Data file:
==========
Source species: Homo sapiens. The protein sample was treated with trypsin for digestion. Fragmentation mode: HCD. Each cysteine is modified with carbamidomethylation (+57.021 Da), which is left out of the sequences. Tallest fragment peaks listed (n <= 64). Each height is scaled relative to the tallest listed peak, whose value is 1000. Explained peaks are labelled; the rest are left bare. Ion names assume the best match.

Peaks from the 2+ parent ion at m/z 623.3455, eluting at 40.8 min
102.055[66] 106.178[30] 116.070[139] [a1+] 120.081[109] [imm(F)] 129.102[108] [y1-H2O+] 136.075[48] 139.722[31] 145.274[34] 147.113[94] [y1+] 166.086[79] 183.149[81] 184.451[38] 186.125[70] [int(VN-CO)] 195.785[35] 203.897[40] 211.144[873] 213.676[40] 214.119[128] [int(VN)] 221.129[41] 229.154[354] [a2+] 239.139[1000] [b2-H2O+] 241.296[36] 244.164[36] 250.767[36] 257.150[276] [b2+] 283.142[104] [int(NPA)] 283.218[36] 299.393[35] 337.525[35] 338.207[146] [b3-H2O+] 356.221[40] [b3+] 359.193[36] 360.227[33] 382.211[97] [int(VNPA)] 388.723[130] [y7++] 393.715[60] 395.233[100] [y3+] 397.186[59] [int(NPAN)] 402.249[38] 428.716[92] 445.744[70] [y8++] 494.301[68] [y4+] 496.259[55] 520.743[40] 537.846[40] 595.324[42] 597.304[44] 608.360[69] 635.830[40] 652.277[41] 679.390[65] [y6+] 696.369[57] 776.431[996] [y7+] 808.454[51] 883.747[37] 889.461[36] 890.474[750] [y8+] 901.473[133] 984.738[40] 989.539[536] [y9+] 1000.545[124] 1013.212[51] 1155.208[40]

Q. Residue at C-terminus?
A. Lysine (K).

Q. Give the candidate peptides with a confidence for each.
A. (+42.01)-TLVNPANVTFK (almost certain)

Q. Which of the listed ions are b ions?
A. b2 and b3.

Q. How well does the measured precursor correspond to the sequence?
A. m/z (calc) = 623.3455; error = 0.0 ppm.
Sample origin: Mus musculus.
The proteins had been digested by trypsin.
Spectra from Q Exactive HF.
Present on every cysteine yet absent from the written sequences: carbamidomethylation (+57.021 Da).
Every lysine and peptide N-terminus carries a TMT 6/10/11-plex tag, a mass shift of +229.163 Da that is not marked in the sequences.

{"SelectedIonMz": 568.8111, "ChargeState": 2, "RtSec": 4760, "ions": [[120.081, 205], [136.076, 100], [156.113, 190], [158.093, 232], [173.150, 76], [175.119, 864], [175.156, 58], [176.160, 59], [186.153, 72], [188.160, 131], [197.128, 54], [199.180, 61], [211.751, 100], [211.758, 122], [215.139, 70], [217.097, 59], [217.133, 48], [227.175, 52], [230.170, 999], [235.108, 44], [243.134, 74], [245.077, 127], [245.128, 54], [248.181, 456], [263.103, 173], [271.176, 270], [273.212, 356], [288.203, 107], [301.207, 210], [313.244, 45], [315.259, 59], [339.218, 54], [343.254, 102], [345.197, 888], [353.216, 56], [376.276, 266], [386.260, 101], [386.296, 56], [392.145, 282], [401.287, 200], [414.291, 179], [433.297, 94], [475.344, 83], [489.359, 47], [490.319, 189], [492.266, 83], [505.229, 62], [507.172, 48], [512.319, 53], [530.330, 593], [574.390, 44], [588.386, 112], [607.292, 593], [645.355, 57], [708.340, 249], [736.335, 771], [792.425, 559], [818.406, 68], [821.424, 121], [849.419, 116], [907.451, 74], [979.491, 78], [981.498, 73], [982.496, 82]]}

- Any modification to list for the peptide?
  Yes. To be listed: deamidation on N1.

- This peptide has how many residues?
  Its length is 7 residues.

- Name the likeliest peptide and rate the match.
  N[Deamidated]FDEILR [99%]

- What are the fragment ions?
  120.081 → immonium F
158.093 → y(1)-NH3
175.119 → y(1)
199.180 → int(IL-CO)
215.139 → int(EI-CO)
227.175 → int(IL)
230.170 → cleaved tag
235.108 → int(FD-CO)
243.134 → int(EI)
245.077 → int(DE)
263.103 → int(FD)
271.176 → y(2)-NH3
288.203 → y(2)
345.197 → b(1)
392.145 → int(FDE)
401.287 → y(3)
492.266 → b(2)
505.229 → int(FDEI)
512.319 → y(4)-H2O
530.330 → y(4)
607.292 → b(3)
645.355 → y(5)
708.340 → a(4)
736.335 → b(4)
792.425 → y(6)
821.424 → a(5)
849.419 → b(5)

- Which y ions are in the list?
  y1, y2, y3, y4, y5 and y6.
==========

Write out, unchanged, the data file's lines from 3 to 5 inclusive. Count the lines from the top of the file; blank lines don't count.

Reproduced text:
102.055[66] 106.178[30] 116.070[139] [a1+] 120.081[109] [imm(F)] 129.102[108] [y1-H2O+] 136.075[48] 139.722[31] 145.274[34] 147.113[94] [y1+] 166.086[79] 183.149[81] 184.451[38] 186.125[70] [int(VN-CO)] 195.785[35] 203.897[40] 211.144[873] 213.676[40] 214.119[128] [int(VN)] 221.129[41] 229.154[354] [a2+] 239.139[1000] [b2-H2O+] 241.296[36] 244.164[36] 250.767[36] 257.150[276] [b2+] 283.142[104] [int(NPA)] 283.218[36] 299.393[35] 337.525[35] 338.207[146] [b3-H2O+] 356.221[40] [b3+] 359.193[36] 360.227[33] 382.211[97] [int(VNPA)] 388.723[130] [y7++] 393.715[60] 395.233[100] [y3+] 397.186[59] [int(NPAN)] 402.249[38] 428.716[92] 445.744[70] [y8++] 494.301[68] [y4+] 496.259[55] 520.743[40] 537.846[40] 595.324[42] 597.304[44] 608.360[69] 635.830[40] 652.277[41] 679.390[65] [y6+] 696.369[57] 776.431[996] [y7+] 808.454[51] 883.747[37] 889.461[36] 890.474[750] [y8+] 901.473[133] 984.738[40] 989.539[536] [y9+] 1000.545[124] 1013.212[51] 1155.208[40]

Q. Residue at C-terminus?
A. Lysine (K).